[MIDDLE EAST / CALLIGRAPHY / DAMASCUS IMPRINT] Sülüs yazisi rehberi. [i.e. Guide to the thuluth script]. Copied by Seyyid Mehmed Mecdî (?-1908). Published by Mustafa Necatüddin el Erzurumî
[TOKADÎ IMAM MEHMED EFENDI, (?-1635)], Matbaat Al-Nasri, Dimashq (Damascus - Sam), [After 1945].
Original orange wrappers. Foolscap 8vo. (18 x 12 cm). In Ottoman script (Old Turkish with Arabic letters). 42 p. The Latin transcription of the title is written in pen on the front cover. Otherwise a very good copy. This book is in form of a manuscript. Text is in borders and calligraphic Arabic letters are shown with their measurements in the margins.
Extremely rare reprint in Damascus, of this 17th-century Ottoman guide to the calligraphic art of the Thuluth script, written by the famous Turkish calligrapher Tokadi, who wrote a Mushaf (Glorious Quran) under the patronage of Sultan Murad before the Baghdad Campaign (1623-1639), in exchange for 1000 gold. (Çetin).
Seyyid Mehmed Mecdi Efendi, who is shown as the author in the book is mistakenly attributed as the author of the book, is originally a copyist (müstensih). He was one of the dervishes and calligraphers in the Galata Mevlevihane of Constantinople and copied this book in the middle of the 19th century (Çetin). This early reprint includes principles, techniques, and art of the Islamic Thuluth calligraphic art.
Thuluth is a script variety of Islamic calligraphy. The straight angular forms of Kufic were replaced in the new script by curved and oblique lines. In Thuluth, one-third of each letter slopes, from which the name (meaning "a third" in Arabic) comes. An alternative theory to the meaning is that the smallest width of the letter is one-third of the widest part. It is an elegant, cursive script, used in medieval times on mosque decorations. Various calligraphic styles evolved from Thuluth through slight changes in form. The greatest contributions to the evolution of the Thuluth script occurred in the Ottoman Empire in three successive steps that Ottoman art historians call "calligraphical revolutions": The first revolution occurred in the 15th century and was initiated by the master calligrapher Sheikh Hamdullah.; The second revolution resulted from the work of the Ottoman calligrapher Hâfiz Osman in the 17th century.; Finally, in the late 19th century, Mehmed Sevkî Efendi gave the script the distinctive shape it has today. The best-known artist to write the Thuluth script at its zenith is said to be Mustafa Râkim Efendi (1757–1826), a painter who set a standard in Ottoman calligraphy which many believe has not been surpassed to this day. Thuluth was used to write the headings of surahs and Qur'anic chapters. Some of the oldest copies of the Qur'an were written in Thuluth. Later copies were written in a combination of Thuluth and either Naskh or Muhaqqaq. After the 15th century, Naskh came to be used exclusively. The script is used in the Flag of Saudi Arabia where its text, Shahada al-Tawhid, is written in Thuluth.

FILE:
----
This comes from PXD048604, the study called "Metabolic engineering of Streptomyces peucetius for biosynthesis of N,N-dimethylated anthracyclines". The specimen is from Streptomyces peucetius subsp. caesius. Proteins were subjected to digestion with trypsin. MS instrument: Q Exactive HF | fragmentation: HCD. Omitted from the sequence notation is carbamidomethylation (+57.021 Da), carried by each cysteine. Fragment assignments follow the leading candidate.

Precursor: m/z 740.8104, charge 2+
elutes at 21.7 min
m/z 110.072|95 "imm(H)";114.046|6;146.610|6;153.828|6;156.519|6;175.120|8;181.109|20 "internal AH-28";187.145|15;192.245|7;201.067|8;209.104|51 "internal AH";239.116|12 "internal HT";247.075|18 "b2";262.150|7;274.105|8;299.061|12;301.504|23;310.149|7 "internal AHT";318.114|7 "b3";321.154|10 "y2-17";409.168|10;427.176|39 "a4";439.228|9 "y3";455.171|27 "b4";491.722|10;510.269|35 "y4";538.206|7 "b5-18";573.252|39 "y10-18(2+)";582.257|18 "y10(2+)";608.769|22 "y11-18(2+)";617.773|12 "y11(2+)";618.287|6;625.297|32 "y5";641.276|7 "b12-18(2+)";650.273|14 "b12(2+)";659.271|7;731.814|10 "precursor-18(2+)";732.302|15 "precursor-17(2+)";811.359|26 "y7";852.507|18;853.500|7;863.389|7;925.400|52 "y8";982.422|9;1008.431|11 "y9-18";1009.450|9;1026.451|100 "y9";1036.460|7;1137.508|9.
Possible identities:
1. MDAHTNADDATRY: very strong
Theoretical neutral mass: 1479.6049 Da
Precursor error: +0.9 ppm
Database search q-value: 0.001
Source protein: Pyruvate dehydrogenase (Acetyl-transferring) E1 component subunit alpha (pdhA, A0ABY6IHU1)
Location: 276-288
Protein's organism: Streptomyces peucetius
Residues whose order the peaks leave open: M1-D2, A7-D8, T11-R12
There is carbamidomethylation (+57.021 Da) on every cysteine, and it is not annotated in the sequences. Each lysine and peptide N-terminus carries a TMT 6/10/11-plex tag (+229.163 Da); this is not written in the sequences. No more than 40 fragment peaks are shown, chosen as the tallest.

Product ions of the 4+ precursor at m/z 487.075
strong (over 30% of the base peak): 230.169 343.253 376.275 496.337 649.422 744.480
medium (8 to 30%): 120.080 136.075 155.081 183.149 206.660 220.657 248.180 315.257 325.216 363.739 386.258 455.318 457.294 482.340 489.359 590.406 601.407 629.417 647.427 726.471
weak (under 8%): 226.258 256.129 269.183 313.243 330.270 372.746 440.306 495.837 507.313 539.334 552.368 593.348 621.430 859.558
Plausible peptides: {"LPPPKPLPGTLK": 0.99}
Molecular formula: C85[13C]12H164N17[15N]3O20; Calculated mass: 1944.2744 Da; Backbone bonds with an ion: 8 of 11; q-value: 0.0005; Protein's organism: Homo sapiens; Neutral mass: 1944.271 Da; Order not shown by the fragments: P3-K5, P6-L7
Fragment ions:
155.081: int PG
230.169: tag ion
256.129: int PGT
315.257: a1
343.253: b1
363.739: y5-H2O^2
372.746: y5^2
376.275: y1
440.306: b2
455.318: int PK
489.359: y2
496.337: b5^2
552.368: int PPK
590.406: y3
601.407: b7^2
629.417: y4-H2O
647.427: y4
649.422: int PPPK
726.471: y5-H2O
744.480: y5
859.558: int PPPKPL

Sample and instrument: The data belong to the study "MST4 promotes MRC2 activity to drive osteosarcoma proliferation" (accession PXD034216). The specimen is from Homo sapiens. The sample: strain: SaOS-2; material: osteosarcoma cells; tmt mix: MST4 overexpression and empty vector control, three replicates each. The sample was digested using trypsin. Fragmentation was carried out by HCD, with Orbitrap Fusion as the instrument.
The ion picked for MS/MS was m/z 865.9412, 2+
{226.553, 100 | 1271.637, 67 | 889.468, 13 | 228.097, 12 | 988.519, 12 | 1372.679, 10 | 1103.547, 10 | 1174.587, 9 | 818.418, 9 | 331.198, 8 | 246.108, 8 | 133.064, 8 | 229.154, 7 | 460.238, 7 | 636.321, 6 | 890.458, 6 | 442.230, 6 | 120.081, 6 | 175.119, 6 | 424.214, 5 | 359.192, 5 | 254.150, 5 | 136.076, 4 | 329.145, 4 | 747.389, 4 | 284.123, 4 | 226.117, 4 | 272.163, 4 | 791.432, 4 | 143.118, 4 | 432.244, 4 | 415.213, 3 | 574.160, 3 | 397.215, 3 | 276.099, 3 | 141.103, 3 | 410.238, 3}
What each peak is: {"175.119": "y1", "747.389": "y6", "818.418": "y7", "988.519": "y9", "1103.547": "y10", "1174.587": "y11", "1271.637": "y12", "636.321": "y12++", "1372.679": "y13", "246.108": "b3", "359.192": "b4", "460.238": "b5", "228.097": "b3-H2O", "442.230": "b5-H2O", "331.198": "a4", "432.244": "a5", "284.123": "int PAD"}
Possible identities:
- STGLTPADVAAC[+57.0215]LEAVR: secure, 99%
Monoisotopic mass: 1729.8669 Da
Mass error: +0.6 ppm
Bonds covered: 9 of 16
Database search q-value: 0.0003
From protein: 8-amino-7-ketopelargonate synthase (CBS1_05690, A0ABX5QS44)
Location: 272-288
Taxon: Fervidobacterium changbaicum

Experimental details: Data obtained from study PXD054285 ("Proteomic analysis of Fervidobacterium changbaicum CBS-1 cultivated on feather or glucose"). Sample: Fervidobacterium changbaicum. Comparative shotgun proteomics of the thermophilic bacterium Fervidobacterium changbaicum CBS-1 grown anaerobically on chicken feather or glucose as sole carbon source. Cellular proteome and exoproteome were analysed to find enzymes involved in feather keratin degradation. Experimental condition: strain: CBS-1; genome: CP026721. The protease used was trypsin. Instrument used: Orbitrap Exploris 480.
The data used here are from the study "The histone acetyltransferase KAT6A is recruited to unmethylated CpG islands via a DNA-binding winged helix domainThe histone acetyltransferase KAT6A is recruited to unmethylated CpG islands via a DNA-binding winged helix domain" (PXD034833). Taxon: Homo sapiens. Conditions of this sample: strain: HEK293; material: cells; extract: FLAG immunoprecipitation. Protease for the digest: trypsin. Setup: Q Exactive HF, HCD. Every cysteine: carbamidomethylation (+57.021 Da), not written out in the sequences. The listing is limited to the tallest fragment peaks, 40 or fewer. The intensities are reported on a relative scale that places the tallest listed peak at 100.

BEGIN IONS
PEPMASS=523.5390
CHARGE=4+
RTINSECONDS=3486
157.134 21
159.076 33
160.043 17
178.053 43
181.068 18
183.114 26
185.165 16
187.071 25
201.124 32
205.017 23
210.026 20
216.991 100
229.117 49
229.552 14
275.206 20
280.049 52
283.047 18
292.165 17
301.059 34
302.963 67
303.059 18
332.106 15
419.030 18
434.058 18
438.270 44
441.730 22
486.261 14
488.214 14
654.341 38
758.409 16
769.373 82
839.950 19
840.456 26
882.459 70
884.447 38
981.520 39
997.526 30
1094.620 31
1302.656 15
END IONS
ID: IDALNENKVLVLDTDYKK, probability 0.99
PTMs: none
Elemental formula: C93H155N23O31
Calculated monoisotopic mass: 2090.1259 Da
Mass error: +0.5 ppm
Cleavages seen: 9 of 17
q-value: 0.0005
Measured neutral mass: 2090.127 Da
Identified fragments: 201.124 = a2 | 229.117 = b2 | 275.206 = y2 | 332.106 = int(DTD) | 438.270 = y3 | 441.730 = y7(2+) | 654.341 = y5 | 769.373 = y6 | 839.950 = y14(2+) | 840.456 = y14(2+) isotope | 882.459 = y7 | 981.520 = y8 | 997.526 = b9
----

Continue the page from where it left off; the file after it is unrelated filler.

Mustafa Necatüddin el Erzurumî (1912-1991), was the publisher of this book. He was born in Erzurum (Erzeron) and was a scholar and calligrapher. After completing his madrasa education in Erzurum (Erzeron), he went to Istanbul and went on his first Hijaz journey in 1947. Passing to Hejaz via Latakia Port, Erzurumi settled in Mecca in 1948 and went to Hajj in 1948. He taught Hanafi fiqh, Arabic, and Calligraphy at the Felah Madrasa from 1951 in Medina.
Not in OCLC.; Not in Özege.